Passover, in some ways, seems to offer an ancient leadership development programme that took Moses from silence to song. In honour of Passover, let’s think together about Jewish leadership. The Jewish leadership craze is happening on both sides of the Atlantic. Jewish organisations, many of them old and well-established, are offering more and more leadership development programmes. Here's why...
The world of philanthropic giving has changed radically. Micro-giving, designated giving and hands-on philanthropic work have been quick to replace long-standing models of charitable giving.
Jewish non-profits that were typically top-heavy on the bureaucratic front have been forced to trim down and lower overhead costs. Social media has made everyone a critic and forced new levels of organisational evaluation and self-reflection.
Research on millennials has showcased a distaste for organisations generally; membership and dues are less important to an emerging generation of leaders than commitments to social justice and spirituality. Out of all our organisational abbreviations, it appears that the letter “J” is the most important one to this population and the one least valued and explained.
Young adults want to know what an organisation stands for and, when we can’t give a compelling answer, they are quick to look elsewhere for charities that are more articulate about their values, more nimble and responsive.
Since people can connect in lots of new ways, the networking that organisational affiliation once offered is less necessary.
Many legacy organisations whose original mission has been fulfilled or is no longer relevant are in danger of obsolescence; young Jewish start-ups get more and more funding.
I often use a metaphor that helps me understand recent changes in Jewish communal life. There was time when you moved to a new city and became a Jewish joiner. You joined a synagogue, sent your children to Jewish day school or an after-school programme, joined a Jewish community centre and gave donations to local Jewish causes. We’ll call this the fixed-price menu. It was all laid out for you.
All you had to do was enter and pay your way into a well-orchestrated Jewish landscape.
Stage two: the fee-for-service model. Instead of accepting communal offerings wholesale, many opted to pick and choose, to enter organisational life only when needed. People join a synagogue for a milestone event and then leave. In demographic studies in the US, we started to notice some unusual findings. There are people who send their children to Jewish schools but are not members of synagogues. The fee-for-service model in restaurant terms might be called an a la carte menu. Take only what you want.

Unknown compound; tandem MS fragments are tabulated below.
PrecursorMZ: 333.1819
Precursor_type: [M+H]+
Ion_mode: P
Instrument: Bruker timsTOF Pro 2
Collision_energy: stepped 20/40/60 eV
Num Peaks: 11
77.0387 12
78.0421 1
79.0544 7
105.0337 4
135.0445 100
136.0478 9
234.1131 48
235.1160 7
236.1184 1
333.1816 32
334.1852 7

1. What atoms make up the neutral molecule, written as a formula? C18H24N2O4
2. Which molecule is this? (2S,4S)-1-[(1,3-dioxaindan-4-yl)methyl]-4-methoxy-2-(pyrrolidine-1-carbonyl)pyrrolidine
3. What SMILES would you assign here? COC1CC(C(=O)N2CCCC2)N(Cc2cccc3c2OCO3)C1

We have changed the menu again. People come in and out of Jewish organisations. They experiment. Brand loyalty is passé. People want to enjoy the benefits of what an organisation offers without properly supporting it — the tapas menu. It’s hard for legacy organisations to adapt to this change because these episodic joiners often don’t pay rent, dues, or salaries or give to annual campaigns.
Here’s where leadership development comes in. We create programmes to make our organisations better to combat these problems. This emphasis on leadership may be productive; it may also mask a much larger, darker truth. Ultimately, we don’t need better fundraisers. Money comes with meaning. We need visionaries to chart new, unseen courses. The time has come for disruption, mergers and acquisitions, for new ways to think. Just because an organisation has always existed, doesn’t mean it should continue to exist.
There are some we absolutely must sustain. We must take care of the frail and elderly, educate the young and make sure everyone who needs a meal will get one. But we also need to face a sad reality: many Jewish non-profits are no longer as relevant as they once were. We can’t guilt people into support (but goodness knows, we try). We have to inspire them.
We are suffering an inspiration deficit. If you want to stay relevant, create great storytellers. That’s the ultimate message of Passover. Share a great story enough times, and others will want to be part of the magic. Own this story, and tell it better. Passover challenges each of us to re-create history and make history. It reminds us that great leaders inspire.